In December of the previous year, as OpenAI’s ChatGPT grappled with finding practical applications, Google embarked on an ambitious journey to harness the power of large language models (LLMs) in the realm of healthcare. This endeavor culminated in the birth of Med-PaLM, an open-sourced, specialized LLM meticulously crafted for medical purposes.
Since its inception, this pioneering team unveiled a series of scaled-up healthcare LLMs, including the noteworthy Med-PaLM-2 and Med-PaLM-M. These models, designed with precision and purpose, have already begun to leave a profound impact on human lives. Notably, Med-PaLM-2 is currently undergoing rigorous testing at prestigious healthcare institutions like the Mayo Clinic.
One of the remarkable contributors driving these groundbreaking projects is Vivek Natarajan, an AI researcher at Google Health. Hailing from the vibrant cultural tapestry of Tamilian heritage interwoven with deep Bengali roots, Vivek’s professional journey has been an odyssey that spans from engineering internships at Qualcomm to roles with Meta AI, ultimately finding a fulfilling and transformative path within the dynamic field of medical AI.
Yet, beneath these remarkable achievements lies a captivating story of why Vivek Natarajan made the pivotal decision to transition into the world of medical AI.
Vivek Natarajan’s journey into the intersection of healthcare and AI was profoundly shaped by the healthcare landscape in India. As of 2023, India continues to grapple with substantial healthcare challenges, marked by inadequate medical infrastructure and a severe scarcity of medical professionals, especially in rural areas. The stark reality is that India boasts a doctor-to-patient ratio of only 0.7 doctors per 1,000 people, significantly below global standards. Moreover, with just 0.9 hospital beds per 1,000 population, and a mere 30% of those beds available in rural regions, the accessibility of healthcare is a pervasive issue.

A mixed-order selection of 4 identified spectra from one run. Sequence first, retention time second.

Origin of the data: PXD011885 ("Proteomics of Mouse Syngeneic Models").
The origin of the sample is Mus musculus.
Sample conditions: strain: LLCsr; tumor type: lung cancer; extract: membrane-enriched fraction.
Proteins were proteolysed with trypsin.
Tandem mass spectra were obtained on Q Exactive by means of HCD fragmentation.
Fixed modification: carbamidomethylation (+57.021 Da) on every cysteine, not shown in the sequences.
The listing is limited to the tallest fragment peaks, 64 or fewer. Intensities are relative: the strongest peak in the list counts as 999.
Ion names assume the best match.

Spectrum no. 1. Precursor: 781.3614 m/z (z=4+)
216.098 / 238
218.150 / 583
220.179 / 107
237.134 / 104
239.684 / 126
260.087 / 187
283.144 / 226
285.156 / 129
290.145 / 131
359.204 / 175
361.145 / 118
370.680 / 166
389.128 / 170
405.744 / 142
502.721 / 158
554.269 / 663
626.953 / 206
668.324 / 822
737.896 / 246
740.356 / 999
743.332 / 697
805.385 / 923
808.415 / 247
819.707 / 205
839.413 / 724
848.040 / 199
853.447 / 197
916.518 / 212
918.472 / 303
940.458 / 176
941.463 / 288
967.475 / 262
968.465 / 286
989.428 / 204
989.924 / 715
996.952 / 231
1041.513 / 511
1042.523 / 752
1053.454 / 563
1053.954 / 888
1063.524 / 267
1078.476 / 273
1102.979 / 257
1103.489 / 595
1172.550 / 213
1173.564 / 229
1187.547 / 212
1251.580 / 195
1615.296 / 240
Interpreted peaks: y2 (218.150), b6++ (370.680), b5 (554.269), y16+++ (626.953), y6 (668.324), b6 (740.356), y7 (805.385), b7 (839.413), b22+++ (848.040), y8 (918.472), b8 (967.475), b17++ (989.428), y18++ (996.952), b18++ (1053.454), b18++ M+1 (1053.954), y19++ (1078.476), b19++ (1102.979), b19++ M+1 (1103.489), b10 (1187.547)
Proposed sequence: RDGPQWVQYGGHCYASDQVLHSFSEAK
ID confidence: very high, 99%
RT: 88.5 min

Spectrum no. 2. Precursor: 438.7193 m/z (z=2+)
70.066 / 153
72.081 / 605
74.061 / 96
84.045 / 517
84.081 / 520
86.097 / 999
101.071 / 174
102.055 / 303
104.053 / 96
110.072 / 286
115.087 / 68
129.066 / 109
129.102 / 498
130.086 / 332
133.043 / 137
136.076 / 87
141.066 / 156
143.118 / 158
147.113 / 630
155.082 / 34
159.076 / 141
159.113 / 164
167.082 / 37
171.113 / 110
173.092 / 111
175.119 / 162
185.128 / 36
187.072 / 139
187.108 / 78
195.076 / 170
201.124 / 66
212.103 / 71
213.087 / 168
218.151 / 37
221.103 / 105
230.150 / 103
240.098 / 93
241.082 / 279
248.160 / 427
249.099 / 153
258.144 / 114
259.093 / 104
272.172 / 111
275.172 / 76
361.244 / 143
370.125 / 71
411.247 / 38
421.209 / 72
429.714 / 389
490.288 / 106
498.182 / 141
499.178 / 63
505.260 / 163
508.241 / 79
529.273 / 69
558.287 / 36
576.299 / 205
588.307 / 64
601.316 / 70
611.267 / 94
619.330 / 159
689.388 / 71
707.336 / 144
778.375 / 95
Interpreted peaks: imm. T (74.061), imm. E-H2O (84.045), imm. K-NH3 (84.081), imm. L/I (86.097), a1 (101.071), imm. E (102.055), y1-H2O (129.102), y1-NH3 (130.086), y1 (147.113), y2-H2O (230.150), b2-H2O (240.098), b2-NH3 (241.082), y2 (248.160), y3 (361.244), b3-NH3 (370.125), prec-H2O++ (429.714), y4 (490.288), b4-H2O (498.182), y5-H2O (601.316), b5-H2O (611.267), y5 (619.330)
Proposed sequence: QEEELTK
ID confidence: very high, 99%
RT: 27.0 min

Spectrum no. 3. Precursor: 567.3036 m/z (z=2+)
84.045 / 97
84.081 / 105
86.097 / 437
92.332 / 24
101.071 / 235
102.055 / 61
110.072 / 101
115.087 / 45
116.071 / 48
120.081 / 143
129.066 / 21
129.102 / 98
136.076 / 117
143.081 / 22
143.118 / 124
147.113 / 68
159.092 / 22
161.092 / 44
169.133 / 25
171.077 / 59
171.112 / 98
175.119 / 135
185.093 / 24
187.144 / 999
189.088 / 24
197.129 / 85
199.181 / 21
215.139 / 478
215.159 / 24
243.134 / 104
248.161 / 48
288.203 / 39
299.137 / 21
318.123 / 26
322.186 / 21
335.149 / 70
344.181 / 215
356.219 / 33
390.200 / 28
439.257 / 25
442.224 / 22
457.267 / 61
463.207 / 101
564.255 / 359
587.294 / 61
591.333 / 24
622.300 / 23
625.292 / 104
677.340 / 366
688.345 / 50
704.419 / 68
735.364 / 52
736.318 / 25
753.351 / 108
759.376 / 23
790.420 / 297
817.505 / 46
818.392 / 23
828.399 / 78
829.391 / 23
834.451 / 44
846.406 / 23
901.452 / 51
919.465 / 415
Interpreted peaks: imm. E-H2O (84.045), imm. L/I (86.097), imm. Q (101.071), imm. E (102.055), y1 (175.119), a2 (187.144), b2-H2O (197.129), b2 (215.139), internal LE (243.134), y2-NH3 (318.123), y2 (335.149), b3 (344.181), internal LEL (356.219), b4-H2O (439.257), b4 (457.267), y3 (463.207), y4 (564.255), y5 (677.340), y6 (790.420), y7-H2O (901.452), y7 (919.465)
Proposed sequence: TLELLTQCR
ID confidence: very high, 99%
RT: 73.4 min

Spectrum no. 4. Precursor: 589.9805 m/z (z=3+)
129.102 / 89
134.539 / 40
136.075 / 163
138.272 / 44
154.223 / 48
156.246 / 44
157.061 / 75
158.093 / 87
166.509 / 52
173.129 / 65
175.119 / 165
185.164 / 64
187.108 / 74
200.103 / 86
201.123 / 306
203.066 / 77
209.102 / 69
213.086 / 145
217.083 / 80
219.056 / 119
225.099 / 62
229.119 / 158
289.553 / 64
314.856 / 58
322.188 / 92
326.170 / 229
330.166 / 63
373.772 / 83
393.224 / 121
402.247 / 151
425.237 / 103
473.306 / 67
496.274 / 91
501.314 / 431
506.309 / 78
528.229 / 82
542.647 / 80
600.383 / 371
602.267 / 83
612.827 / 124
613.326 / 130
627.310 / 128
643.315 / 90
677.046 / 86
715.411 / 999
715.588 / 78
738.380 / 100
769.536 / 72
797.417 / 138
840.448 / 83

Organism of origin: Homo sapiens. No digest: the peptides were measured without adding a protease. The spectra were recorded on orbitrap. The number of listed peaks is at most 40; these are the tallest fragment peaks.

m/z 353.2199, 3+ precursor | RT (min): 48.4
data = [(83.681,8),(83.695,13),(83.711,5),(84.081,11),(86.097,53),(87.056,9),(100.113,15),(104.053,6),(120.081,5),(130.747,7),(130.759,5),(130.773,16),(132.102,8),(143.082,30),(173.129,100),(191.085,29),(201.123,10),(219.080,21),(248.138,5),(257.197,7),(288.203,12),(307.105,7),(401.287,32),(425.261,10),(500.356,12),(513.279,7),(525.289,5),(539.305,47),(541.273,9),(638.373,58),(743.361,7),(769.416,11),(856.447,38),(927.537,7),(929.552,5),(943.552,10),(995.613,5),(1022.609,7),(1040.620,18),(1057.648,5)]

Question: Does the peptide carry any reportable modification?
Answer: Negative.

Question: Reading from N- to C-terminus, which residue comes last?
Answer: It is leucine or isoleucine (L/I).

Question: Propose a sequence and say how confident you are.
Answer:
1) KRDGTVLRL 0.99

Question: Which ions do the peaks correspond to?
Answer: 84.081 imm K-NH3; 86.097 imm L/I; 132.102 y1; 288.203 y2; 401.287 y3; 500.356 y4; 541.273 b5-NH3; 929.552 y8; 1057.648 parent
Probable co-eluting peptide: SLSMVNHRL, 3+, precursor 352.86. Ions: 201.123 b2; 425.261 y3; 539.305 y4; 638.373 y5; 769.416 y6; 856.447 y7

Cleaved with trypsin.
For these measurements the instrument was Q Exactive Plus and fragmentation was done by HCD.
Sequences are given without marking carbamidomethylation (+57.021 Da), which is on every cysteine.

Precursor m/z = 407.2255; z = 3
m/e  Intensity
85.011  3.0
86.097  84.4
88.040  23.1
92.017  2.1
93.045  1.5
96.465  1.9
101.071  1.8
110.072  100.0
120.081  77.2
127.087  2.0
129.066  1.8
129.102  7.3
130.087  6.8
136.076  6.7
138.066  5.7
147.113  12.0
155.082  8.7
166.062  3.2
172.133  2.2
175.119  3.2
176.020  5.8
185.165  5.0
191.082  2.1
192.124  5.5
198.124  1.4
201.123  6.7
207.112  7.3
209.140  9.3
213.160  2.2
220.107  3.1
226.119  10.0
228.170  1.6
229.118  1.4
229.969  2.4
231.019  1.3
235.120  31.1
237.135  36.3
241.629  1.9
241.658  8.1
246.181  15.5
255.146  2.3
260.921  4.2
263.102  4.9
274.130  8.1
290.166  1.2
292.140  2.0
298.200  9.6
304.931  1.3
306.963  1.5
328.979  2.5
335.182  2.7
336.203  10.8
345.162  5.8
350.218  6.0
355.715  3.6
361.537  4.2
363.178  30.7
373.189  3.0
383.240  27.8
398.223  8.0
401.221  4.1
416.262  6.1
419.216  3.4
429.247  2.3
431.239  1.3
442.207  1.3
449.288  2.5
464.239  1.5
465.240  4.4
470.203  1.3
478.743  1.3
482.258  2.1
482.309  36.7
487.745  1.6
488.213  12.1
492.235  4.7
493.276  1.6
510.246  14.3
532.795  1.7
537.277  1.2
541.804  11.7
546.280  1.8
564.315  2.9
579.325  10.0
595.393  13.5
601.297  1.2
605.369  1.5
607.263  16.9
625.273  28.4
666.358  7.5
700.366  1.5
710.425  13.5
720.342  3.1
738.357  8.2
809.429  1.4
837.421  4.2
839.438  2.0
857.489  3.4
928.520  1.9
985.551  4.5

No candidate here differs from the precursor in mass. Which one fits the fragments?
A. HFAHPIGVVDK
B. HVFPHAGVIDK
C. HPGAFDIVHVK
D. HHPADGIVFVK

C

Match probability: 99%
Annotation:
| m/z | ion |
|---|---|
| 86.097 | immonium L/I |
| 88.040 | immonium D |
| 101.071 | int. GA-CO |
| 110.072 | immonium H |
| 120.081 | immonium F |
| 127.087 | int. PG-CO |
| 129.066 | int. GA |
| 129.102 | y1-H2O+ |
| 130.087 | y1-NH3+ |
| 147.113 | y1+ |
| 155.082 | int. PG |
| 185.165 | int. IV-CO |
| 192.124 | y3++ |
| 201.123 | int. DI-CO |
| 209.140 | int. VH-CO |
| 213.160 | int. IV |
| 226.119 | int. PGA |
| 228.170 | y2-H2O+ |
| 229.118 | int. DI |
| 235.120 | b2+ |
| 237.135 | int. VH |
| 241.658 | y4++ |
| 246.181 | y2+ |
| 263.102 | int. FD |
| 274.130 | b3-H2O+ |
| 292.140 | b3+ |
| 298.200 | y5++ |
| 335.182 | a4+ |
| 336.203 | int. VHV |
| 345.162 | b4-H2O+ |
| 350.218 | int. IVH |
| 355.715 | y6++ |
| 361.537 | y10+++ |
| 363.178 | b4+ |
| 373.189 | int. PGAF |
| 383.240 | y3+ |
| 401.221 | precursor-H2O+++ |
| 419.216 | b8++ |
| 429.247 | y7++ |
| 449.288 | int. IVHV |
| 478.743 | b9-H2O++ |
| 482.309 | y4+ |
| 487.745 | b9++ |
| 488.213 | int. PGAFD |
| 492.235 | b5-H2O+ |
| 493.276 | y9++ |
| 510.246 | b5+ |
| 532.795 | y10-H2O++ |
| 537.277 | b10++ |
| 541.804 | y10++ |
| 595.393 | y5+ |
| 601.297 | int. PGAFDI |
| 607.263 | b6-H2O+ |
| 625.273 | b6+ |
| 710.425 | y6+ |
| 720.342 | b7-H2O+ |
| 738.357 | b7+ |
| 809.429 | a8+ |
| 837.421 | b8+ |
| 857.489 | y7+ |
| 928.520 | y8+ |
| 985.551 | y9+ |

Vivek’s upbringing in various regions of India exposed him to the formidable challenges that people in small towns and villages faced when seeking medical care. The arduous journeys of traveling long distances, often on foot and through extreme conditions, resulted in delayed diagnoses, poorly managed chronic conditions, and tragically, untimely deaths. These challenges cut across socioeconomic lines, underscoring the profound healthcare disparities that persisted in these areas.
The sheer injustice of people enduring such hardships for basic healthcare deeply troubled Vivek, and he felt an unrelenting drive to effect change. In 2013, he embarked on his mission by creating ‘Ask the Doctor, Anytime Anywhere,’ an app designed to democratize access to healthcare. The app’s very name encapsulates its purpose—to connect individuals with healthcare professionals whenever and wherever they need assistance.
Admittedly, ‘Ask the Doctor’ was constructed using older machine learning techniques, relying on a blend of expert systems and rule-based approaches. It soon became apparent that the app had limitations and did not deliver the desired outcomes, ultimately leading to its discontinuation. However, even during those formative years, Vivek possessed an unwavering conviction that AI held the potential to be the linchpin in resolving the healthcare challenges that people faced.
This intuitive belief ultimately guided him towards contributing to groundbreaking projects like Med-PaLM, where AI’s transformative capacity to revolutionize and democratize healthcare access became a tangible reality.
After completing a bachelor’s degree at NIT Trichy in Electronics Engineering and earning a master’s degree in Computer Science from UT Austin in 2015, Vivek began his career with Meta AI. This was his first job, and despite it being in the pre-transformer era, he gained a profound appreciation for the potential of deep learning. At Meta AI, he worked on various fronts, including speech recognition, conversational AI, and multimodal AI. His contributions extended to critical platforms like Newsfeed and Messenger.
However, life took a different turn during this period. Vivek’s father started showing signs of an aggressive form of Parkinson’s disease, which couldn’t have been identified sooner due to limited care options and resources. This personal experience reignited his commitment to a problem he had always cared deeply about—using AI to democratize access to healthcare and bring world-class medical expertise to billions.